As the clock struck 7 p.m. at Santosha Yoga in Crozet, 18 yogis rolled into the fetal position, sent “loving and kind thoughts” to the backside in front of them, then beat a quick path to waiting glasses of chilled wine.
The March 30 “Friday Wine Down” yoga class — pairing asanas with a cup of Virginia viognier — was just the second such event for Santosha this year.
However, it marks a burgeoning trend among yoga studios and even independent yoga teachers. To survive financially, many are carving out ever more narrow and quirky niches to attract a loyal clientele.
Santosha’s draw is so compelling, in fact, that at least two women admitted to skipping the yoga part entirely. Coincidentally, both blamed their dogs.
“It was a dog-walking accident,” explained Kat Alves, a mother of one who waited pensively in the lobby for the class to finish. “She pulled one way, I pulled the other — the doctor thinks I tore my rotator cuff.”
A less serene Kylie Ashcom rushed in just as the wine was being decanted. “My dog is spending the night at the SPCA, thanks to my 13-year-old son,” she said. “I missed the yoga but came for the community.”
Santosha’s owners, Chloe Watkins and Ashley Holland, hit on the wine angle almost immediately when they bonded at a couples’ class at FlyDog Yoga and discovered they both had connections to the local wine industry — and they both dreamed of opening a yoga studio.
Watkins and her siblings own Flying Fox Vineyard, and her parents own Veritas Vineyard & Winery; Holland’s husband, Damian, is the winemaker at Afton Mountain Vineyards.
“It was the right partnership, the right timing and the right spot,” Holland said. “All of that fell into place together.”
That is exactly the sort of symbiosis that fitness-studio business consultant Lise Kuecker urges her clients to seek out in a saturated market like Charlottesville.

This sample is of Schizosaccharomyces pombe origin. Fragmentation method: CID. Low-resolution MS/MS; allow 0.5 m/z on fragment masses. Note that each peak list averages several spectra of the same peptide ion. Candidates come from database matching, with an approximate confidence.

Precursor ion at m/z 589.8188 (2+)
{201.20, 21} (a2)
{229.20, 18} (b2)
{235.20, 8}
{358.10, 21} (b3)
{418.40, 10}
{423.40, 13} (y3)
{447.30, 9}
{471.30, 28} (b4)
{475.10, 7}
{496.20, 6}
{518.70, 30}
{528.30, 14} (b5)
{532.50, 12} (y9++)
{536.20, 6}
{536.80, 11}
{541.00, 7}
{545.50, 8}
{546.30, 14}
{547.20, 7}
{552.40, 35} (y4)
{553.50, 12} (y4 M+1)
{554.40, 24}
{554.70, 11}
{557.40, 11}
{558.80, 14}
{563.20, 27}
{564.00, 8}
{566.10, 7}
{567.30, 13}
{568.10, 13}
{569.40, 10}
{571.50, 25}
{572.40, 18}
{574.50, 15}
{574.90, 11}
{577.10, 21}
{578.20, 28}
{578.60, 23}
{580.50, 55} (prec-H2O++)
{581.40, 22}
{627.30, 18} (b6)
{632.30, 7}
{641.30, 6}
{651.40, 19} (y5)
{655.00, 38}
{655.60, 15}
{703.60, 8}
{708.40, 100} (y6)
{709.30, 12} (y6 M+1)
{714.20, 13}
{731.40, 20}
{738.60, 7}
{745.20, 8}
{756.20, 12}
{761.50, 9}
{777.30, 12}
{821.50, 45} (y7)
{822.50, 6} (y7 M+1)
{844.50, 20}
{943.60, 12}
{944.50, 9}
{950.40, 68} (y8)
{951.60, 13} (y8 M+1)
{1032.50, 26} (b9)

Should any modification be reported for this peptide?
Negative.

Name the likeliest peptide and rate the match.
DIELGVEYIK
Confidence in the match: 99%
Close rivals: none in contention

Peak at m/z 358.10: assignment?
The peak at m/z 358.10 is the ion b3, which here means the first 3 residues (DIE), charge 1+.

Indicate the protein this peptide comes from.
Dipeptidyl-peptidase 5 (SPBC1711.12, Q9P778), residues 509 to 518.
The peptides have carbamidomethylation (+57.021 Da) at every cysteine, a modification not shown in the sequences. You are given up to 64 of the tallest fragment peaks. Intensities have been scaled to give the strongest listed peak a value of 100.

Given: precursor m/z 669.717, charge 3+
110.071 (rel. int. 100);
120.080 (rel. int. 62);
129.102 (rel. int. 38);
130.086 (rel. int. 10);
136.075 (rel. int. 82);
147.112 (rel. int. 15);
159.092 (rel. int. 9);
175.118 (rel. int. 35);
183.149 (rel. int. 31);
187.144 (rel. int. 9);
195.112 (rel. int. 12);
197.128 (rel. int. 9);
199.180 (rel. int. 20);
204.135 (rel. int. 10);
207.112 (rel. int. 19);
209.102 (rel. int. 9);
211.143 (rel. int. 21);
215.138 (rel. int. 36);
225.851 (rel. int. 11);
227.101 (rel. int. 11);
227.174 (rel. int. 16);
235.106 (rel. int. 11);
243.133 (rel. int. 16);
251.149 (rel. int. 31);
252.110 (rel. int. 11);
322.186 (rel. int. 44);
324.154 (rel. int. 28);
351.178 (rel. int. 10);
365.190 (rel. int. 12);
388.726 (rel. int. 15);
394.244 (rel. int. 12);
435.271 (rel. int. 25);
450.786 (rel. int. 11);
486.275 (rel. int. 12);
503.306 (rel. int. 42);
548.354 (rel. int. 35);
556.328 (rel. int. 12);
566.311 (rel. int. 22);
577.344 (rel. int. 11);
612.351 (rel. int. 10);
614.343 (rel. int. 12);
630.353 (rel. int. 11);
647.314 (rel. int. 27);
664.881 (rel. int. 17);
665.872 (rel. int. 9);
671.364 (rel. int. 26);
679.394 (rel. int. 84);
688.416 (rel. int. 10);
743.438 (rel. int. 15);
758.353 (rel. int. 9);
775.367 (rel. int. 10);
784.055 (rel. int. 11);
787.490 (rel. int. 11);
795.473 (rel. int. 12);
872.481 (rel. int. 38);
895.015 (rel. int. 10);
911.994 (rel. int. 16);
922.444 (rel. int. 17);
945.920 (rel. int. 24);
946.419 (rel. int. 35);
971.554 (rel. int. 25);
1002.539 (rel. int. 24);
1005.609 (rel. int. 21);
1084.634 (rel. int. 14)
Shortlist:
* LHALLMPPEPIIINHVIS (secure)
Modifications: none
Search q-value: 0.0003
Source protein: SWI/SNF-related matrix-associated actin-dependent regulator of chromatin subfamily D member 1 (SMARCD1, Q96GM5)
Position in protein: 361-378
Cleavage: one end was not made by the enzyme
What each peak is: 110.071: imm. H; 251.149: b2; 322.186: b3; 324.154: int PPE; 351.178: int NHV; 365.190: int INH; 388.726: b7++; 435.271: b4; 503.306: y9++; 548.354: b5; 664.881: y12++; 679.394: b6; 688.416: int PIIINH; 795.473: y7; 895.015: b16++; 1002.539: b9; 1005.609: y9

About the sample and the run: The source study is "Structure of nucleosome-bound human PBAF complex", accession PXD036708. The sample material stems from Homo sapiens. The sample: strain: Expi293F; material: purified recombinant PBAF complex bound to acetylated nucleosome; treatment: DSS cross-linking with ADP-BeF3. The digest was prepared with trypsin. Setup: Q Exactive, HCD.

(Kuecker is Charlottesville-based at the moment, but she is on retainer with 600 to 1,000 clients at a time in 18 different countries, she said. Her podcast — “Ready. Aim. Empire.” — reaches 25,000 people.)
“They’re not just competing against yoga studios,” Kuecker said during an interview at her home, a gassy 5-month-old in her arms. “They’re competing against every other boutique studio in town plus ACAC and the YMCA, where they’re going to get many of the same yoga instructors.”
It’s hard to pinpoint just how saturated the yoga market is in Charlottesville. But there are at least 60 yoga teachers within 40 miles of the city in Yoga Alliance’s online directory alone, and 26 boutique fitness studios listed at Lululemon, a purveyor of upscale stretchy activewear.
According to 2016 research by Yoga Alliance, just 28 percent of Americans had done yoga. Of those, 45 percent prefer to do it in a studio. That all translates into maybe 11,000 locals who might be interested in paying money to bend and breathe deeply.
A two-room studio probably needs 250 to 300 regular clients to provide an owner a “comfortable lifestyle,” according to Kuecker’s calculations. And, she said, only 15 percent of people who buy introductory packages become long-term clients. The margin for error is slender.
‘Pints and Poses’
Some enterprising yoga instructors, such as Shannon McElroy and Catherine McMahon, sidestep this math by creating their own compelling class offerings outside the studio setting.
McElroy teaches “Pints and Poses,” a monthly class at Random Row Brewery. For $10, students get a Hatha-style yoga class and a pint of beer.
Forty-five students showed up to her first class in January 2017, and she’s still drawing 20 to 30 students each month, she said. (Her next class is May 6.)